Garcinia xanthochymus is a close relative of the tree that bears the common edible mangosteen (Garcinia mangostana) which has been crowned the ‘Queen’ of tropical fruits. Also known as Garcinia tinctoria, Garcinia xanthochymus is commonly referred via an assortment of names such as the eggtree, gamboge tree, sour mangosteen, Himalayan garcinia and false mangosteen. It belongs to the Clusiaceae family (Guttiferae).
Garcinia xanthochymus originated probably from India and Burma. It occurs in the wild, growing in the hills of South India and can also be found widely distributed in the hill forests of the Eastern Himalayas and hence the common name ‘Himalayan garcinia ‘. In Singapore, this species of Garcinia appears to be rather rare and the place where I first encountered the plant was in HortPark.
The Garcinia species is rather bushy and adopts a rather attractive, pyramidal growth habit that can be likened to a Christmas tree. Its large leaves are linear in shape, dark green, thick and leathery in texture and they hand down from the stiff branches that extend outwards in all directions from the main trunk. It is a slow-growing tree like many other Garcinia species and can attain a height of 10 m.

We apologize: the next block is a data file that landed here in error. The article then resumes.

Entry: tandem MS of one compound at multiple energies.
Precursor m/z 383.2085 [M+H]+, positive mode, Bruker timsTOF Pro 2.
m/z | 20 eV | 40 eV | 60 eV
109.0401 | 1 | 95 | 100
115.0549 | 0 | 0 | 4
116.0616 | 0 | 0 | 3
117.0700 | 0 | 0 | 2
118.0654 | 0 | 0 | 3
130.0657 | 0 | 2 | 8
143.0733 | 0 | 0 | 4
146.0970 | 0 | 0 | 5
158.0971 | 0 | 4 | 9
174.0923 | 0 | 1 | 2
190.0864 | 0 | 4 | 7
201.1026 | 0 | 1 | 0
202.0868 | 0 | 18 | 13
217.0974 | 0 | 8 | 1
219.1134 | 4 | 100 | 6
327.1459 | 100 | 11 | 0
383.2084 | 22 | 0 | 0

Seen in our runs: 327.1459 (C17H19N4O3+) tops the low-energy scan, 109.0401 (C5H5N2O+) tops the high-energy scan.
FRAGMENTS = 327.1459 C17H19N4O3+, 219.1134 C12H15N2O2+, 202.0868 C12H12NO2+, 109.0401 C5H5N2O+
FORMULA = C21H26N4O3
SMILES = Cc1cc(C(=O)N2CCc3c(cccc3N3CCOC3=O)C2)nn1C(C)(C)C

Like other species in the same genus, male and female flowers usually occur on separate plants. Garcinia xanthochymus is observed to produce both male flowers and bisexual (hermaphrodite) flowers in clusters. The latter can be distinguished by their longer longer axils. The bisexual flowers apparently self-pollinate so that fruits can form.
Unlike what one of its common name ‘eggtree’ suggests, the fruit of Garcinia xanthochymus is not egg-shaped. The fruit has a curved pointed end which makes it look like an inverted tear-drop. Like the common mangosteen, one can find persistent sepals and staminal bundles even on a mature, ripe fruit of Garcinia xanthochymus.
Fruits produced by Garcinia xanthochymus are green when young and they turn bright yellow when ripe. They look extremely tempting and are often reported to have a juicy pulp with a pleasant acid flavour and can be eaten out of hand. I beg to differ on this as I find the pulp extremely sour and not pleasant at all! It is no wonder that the fruits can be used as a tamarind substitute in cooking. Another species, Garcinia atroviridis, bears fruits that are used in the same way. Inside each fruit, there are two brown, oval-shaped seeds.
The fruits of Garcinia xanthochymus are also made into preserves and jams and used for making vinegar. They can also be dried so that they can be stored for a longer time and used later. A sherbet made from the dried fruits is given in bilious condition. An inferior yellow coloured gamboge that has uses as a dyestuff is obtained tapping its stems or extraction from the fruit rind.
Garcinia xanthochymus is relatively easy to grow. Like many other Garcinia species, young individuals should be given shade when young. Plants should be given ample amounts of water during the hot and dry season. When established, this tree grows very vigorously and can adapt to a variety of soil types. It usually starts to produce fruits about 5 years after seed-sowing.